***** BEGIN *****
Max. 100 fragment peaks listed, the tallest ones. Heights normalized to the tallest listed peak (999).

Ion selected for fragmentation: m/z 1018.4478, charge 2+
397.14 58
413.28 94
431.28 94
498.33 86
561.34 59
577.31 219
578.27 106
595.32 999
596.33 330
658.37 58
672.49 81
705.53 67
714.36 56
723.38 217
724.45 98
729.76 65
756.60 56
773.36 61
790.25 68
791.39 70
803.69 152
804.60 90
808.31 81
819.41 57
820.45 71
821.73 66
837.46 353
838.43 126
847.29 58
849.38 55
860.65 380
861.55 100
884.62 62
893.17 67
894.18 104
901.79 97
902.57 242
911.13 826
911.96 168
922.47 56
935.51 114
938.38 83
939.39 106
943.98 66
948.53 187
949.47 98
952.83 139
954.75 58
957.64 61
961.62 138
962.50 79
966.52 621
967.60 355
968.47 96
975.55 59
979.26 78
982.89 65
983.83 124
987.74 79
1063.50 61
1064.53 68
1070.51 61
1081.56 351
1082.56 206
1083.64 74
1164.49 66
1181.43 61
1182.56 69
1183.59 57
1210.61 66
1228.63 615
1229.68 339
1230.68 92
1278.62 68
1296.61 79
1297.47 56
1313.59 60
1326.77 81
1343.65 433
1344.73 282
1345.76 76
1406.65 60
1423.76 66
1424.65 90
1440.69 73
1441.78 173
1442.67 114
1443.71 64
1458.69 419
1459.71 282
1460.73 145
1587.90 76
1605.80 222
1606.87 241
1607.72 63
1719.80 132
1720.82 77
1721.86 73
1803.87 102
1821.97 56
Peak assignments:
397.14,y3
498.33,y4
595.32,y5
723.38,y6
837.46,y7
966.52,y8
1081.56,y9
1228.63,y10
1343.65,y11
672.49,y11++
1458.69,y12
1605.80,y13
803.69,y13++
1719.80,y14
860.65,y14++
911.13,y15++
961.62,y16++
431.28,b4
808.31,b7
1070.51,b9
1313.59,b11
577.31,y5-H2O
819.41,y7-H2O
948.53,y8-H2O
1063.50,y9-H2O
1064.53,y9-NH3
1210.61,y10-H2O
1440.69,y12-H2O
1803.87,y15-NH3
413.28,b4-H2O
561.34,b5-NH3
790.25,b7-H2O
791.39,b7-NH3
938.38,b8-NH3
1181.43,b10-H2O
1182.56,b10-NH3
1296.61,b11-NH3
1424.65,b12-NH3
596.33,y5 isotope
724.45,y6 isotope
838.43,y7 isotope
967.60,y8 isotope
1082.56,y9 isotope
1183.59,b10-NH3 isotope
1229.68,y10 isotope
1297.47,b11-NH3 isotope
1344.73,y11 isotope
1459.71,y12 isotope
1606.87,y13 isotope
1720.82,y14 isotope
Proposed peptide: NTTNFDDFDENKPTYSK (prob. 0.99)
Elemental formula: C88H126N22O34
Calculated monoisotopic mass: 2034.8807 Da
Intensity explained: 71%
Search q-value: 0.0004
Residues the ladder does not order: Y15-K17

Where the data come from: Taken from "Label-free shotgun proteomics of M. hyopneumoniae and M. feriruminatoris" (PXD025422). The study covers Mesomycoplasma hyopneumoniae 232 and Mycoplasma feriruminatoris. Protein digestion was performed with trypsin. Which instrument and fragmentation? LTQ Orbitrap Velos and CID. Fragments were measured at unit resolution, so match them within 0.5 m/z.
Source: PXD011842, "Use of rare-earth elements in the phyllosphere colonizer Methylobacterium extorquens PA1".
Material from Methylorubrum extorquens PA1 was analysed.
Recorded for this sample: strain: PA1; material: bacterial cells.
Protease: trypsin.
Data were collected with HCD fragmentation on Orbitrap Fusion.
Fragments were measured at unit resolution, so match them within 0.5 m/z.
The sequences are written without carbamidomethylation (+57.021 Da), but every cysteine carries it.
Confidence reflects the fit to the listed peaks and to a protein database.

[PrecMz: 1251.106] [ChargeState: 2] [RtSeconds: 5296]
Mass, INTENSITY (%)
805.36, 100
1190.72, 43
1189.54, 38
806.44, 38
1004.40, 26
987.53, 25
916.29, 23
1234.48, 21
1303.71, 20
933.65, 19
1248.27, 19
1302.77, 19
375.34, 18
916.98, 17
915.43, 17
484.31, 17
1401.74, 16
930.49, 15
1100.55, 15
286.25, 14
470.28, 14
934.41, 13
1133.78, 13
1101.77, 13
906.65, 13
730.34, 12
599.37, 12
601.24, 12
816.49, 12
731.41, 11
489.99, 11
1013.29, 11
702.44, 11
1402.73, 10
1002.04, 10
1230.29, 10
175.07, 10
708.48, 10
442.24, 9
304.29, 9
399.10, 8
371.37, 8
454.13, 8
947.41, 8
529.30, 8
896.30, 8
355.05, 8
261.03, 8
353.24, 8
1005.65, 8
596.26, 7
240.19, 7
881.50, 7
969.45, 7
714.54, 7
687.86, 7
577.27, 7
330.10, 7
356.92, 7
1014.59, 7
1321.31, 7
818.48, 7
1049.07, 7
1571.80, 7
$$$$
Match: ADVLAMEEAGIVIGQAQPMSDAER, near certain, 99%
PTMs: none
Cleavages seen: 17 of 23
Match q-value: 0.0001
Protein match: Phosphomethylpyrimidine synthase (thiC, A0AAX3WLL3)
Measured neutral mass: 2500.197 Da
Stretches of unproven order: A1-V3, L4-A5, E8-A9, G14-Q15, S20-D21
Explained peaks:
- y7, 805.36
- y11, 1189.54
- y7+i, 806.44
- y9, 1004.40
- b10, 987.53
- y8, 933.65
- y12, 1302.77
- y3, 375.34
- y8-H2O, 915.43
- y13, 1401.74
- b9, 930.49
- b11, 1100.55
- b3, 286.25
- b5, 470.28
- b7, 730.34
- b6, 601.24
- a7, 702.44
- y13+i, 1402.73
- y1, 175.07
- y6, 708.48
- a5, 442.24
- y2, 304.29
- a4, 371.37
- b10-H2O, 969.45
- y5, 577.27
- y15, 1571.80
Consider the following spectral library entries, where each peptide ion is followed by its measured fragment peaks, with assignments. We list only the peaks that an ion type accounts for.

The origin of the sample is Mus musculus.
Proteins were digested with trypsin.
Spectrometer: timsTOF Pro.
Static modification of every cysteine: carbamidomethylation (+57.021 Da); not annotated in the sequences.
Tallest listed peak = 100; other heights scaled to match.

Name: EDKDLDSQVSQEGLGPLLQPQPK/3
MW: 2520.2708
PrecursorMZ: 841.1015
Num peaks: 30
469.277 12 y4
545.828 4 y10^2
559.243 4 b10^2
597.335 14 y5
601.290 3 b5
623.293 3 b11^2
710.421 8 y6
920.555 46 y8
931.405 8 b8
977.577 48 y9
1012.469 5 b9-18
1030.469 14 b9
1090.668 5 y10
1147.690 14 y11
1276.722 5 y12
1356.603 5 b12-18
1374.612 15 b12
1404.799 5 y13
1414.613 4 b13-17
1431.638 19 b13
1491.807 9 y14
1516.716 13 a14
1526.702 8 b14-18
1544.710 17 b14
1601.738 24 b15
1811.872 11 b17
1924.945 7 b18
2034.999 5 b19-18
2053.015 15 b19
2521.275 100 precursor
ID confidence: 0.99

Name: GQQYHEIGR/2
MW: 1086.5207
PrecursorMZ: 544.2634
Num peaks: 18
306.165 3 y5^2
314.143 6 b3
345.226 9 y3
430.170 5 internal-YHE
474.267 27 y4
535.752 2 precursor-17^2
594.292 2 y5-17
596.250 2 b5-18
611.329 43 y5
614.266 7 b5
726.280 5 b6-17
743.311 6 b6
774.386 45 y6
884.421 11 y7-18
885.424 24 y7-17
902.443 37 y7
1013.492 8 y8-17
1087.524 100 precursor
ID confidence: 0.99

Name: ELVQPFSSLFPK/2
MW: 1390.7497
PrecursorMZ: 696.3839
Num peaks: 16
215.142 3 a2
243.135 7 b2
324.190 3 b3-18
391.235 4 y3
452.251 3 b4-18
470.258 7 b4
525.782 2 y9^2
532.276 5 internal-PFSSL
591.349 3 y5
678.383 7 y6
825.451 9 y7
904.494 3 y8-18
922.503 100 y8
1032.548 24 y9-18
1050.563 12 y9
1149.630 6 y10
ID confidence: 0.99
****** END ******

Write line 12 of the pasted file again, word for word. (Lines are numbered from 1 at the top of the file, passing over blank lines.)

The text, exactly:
658.37 58